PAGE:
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Architect Richard Meier’s Jewish Inspirations

The Newark-born American Jewish architect Richard Meier, who celebrates his 75th birthday on October 12, is being feted with an all-too-brief exhibit, “Meier 75” at the Cooper-Hewitt, National Design Museum. The exhibit is scheduled to end on Meier’s birthday, which shows party pooper planning on the part of the Cooper-Hewitt committee that have chosen to open it too late, close it too early or both.

“Meier 75” includes architectural drawings for some of Meier’s most famous projects, like the J. Paul Getty Center (1984-97) and the Iglesia del Jubileo (Jubilee Church; 1996–2003), outside central Rome, Meier being the only Jewish architect in history to design a Roman Catholic Church.

Known for his gleaming white surfaces and smoothly curved, ocean liner-like surfaces which seem influenced by the International Style or Le Corbusier’s High Court at Chandigarh, Meier’s range of influences is often underestimated. Overlooked is the influential 1963 exhibition which he curated at the Jewish Museum “Recent American Synagogue Architecture,”, the fruit of his early work in New York with the Davis, Brody and Wisniewski (1958-9), and Marcel Breuer (1960-63), both firms which designed synagogues. Although Meier has reportedly yet to design a synagogue himself, his typically elegant Hanukkah Lamp of tin-coated copper, now in the Jewish Museum argues unusual flair with liturgical design.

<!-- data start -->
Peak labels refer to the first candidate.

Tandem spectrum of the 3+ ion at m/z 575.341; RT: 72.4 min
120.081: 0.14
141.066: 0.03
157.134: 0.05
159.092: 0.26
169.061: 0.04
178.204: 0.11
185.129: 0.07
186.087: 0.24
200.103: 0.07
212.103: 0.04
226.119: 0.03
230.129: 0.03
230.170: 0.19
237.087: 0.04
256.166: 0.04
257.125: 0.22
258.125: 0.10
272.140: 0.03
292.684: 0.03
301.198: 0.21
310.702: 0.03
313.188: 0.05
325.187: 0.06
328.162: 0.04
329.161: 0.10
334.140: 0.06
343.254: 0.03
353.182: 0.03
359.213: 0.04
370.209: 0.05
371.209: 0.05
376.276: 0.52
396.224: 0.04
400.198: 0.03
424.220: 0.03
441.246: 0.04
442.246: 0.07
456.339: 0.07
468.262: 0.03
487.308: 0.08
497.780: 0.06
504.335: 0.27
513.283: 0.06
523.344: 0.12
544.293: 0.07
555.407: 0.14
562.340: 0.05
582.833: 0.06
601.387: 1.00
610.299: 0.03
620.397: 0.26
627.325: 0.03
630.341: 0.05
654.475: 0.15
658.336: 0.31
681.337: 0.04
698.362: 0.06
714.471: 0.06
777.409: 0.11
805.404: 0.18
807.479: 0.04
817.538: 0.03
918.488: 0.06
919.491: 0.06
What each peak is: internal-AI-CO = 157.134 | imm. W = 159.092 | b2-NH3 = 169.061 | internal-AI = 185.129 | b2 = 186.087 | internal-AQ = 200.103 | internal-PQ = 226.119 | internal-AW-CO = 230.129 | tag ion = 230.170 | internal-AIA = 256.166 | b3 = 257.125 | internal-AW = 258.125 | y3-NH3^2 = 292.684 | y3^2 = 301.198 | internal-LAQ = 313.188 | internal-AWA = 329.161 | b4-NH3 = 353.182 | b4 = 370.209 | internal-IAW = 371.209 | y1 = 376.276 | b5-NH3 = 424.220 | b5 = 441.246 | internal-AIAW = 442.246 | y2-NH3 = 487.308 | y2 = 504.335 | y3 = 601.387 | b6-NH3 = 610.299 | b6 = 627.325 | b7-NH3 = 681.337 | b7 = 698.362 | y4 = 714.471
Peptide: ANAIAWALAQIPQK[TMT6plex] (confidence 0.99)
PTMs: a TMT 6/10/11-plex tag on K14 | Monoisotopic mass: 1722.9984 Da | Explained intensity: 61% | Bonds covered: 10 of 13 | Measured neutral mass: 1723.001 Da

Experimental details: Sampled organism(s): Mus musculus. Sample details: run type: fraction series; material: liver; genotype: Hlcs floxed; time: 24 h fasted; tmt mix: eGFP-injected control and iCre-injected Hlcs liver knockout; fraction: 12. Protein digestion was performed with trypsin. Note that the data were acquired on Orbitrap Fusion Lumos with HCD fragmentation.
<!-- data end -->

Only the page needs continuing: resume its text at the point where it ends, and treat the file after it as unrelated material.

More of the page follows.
Art historians claim that Meier played a key role in alerting the modern artist Frank Stella to the landmark 1959 publication, Wooden Synagogues by Maria and Kazimierz Piechotka, which inspired Stella’s much-vaunted Polish Village Series of paintings. With a flood of new projects, including a luxury tower on Tel Aviv’s Rothschild Boulevard Meier has clearly not finished surprising and delighting lovers of modern architecture.

Watch Bravo’s The Real Housewives of NYC “super socialite” Kelly Killoren Bensimon as she manages to get beyond the surprising length and fullness of her hair to go “Behind the Hedges” into “Richard Meier’s World” in the Hamptons.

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